One thing I’ve noticed, that I haven’t seen mentioned before: If, looking at online players’ past games, they always tend to play against opponents at the same or lower rating, it has to be a huge tell. Why? They don’t want higher-level players griping, getting suspicious, or reporting them, and it’s much easier to be suspicious when your opponent supposedly is much worse, of course.
Another thing has to be said: to be a “2000 level” player takes dedication and continual practice. Basically, it’s approaching pro. level. Yet there appear to be thousands upon thousands of these players online. Very unlikely. Madness, really. So we can safely conclude that most of the online 2000s and above are cheaters.
Dealing with Pros that Cheat
In tournaments, to lessen the chances of cheating, they should wear slippers, like those disposable ones you get in some hotels. Hilariously, one past “master” was required to remove his shoes at a tournament, and vehemently refused to do so, deferring on the basis of foot odor.
Anyone cheating while holding a “master” title, should suffer instant revocation of that title.
What Can Lichess and Other Chess Sites Do?
Frankly, Lichess.org, in my experience, is the only worthwhile chess site. But all of the chess sites can be improved.
- Allow players to see the stats of how many blocks others have applied to them. There’s no shame in it, if you aren’t a cheat, to be blocked. I’d hope I have some blocks myself, to flatter myself if I see people think I’m good enough to be cheating.
- Incorporate a computer check for the post-game engine analysis, a check that tells you if a player had suddenly improved his play right after he started losing.
- Get militant to help stop these self-styled “experts,” like FIDE, from their farcical domineering. Only a champion or former champion should be able to make any kind of “rulings.” To do this, chess sites should post some articles explaining FIDE’s flaws.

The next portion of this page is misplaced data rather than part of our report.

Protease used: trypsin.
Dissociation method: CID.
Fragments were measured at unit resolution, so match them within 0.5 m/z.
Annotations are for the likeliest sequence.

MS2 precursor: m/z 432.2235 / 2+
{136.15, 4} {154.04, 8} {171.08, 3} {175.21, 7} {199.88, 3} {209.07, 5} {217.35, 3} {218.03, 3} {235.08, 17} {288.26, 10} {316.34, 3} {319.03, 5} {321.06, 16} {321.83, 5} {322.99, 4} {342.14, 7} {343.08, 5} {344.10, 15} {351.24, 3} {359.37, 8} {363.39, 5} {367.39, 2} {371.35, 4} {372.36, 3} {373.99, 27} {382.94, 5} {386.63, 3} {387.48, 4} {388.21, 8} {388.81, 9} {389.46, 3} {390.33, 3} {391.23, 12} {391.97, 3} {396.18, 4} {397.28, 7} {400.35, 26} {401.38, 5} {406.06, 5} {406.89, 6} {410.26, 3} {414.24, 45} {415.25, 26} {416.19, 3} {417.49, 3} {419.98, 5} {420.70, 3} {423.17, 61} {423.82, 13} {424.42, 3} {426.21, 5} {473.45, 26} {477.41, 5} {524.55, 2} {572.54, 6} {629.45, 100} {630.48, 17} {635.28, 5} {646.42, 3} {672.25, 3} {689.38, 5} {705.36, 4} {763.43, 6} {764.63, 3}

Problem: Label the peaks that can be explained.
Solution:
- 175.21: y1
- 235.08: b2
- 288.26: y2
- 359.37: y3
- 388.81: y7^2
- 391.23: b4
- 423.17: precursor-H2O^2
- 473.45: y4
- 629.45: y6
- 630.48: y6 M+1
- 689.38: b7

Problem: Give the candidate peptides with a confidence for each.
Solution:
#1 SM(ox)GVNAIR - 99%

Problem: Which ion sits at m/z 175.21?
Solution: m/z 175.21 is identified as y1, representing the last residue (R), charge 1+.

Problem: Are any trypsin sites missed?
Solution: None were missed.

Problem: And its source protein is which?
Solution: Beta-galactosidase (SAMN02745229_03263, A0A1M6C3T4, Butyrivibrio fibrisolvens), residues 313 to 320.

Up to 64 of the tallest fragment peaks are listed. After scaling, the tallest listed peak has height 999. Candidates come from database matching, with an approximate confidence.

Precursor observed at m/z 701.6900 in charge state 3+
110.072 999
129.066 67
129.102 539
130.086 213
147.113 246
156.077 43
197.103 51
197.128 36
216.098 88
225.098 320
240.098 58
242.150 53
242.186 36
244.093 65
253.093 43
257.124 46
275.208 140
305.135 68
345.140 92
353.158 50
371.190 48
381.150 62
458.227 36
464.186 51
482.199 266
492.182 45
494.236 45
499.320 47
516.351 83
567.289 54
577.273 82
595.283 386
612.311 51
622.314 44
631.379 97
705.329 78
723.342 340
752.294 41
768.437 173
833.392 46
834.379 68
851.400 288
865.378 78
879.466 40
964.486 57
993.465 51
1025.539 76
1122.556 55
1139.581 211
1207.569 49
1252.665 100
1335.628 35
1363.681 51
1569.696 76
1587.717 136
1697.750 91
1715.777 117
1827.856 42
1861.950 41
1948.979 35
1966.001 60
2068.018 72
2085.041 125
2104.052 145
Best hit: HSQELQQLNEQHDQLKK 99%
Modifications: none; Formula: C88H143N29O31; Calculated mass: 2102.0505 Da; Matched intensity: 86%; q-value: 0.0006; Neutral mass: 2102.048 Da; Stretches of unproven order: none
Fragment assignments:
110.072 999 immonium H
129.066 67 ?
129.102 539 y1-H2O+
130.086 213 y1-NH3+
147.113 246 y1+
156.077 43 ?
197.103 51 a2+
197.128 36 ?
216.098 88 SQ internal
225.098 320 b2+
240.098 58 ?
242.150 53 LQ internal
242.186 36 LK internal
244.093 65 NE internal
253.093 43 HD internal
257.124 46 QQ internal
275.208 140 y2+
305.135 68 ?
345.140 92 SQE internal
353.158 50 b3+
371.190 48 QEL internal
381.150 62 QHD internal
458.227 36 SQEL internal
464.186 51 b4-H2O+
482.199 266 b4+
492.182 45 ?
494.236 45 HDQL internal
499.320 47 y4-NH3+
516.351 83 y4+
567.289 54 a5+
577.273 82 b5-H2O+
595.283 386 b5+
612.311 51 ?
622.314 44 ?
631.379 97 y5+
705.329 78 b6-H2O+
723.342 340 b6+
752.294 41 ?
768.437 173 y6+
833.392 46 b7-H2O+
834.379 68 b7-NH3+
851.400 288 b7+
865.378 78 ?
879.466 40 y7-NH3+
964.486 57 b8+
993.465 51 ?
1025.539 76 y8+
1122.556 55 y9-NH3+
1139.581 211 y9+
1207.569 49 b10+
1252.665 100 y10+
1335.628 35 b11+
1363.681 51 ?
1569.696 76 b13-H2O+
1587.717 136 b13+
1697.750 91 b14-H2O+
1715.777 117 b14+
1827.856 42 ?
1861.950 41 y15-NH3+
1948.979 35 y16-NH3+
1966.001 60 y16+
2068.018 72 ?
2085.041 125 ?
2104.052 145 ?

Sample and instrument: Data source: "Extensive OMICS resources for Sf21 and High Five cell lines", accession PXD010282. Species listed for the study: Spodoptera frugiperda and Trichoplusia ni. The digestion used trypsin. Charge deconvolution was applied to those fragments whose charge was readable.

Call for FIDE to Be Disbanded
If this were a rational world, FIDE would necessarily be disbanded. It is a joke.
Well, all the players should unify and demand this, but lots of luck with that. They aren’t going to want to give up their phony titles and “prestige,” or disrupt any cash flow from FIDE tournaments and such.
Its latest self-humiliation came with its pronouncement that, “They will decide on a punishment for Carlsen,” because he didn’t go hat in hand to them to ask if he could please draw attention to the cheat. What a bunch of goofs! Who the hell are they at FIDE, to chastise Carlsen? The champion resigned early and without apparent cause, in a prize game against Niemann without explanation, and FIDE had to barge in with a kooky censure of Carlsen for this act. But it was really an expression of frustration by Carlsen, who was only taking one of the few effective options available to him to protest the inclusion of a known cheat at a tournament.
For the mindset, not just at FIDE, but tournament officials as well, grandmaster Nepo (Ian Nepomniachtchi) said that he had suspicions about Niemann cheating when he was admitted to the 2022 Sinquefield Cup in St. Louis, and was ignored! Another indication, that “grandmaster” is meaningless. The self-styled “judges” don’t even listen to you, when it’s the (honest) grandmasters that should be making all the decisions, not these hubristic, strutting administrators.
Obviously, they will stonewall anyone who tries to protest, so Carlsen was taking the one available route to do something about the problem.
They can’t enforce effective anti-cheating measures, as they’ve proven in the past, where cheaters have been caught, after the fact. They don’t have the same ability as Carlsen to spot something “off,” and certainly Carlsen is a man in a authoritative position to sense that, if anyone can, being probably the GOAT.
Carlsen is professional chess, really. Here’s a plea to Carlsen: do something very valuable and set up your own (non-profit) chess committee to replace FIDE. It should consist of volunteers, including titled players, but also with a sprinkling of amateurs that love the game. There are a few streamers that would be well-suited to this committee — and many that would not.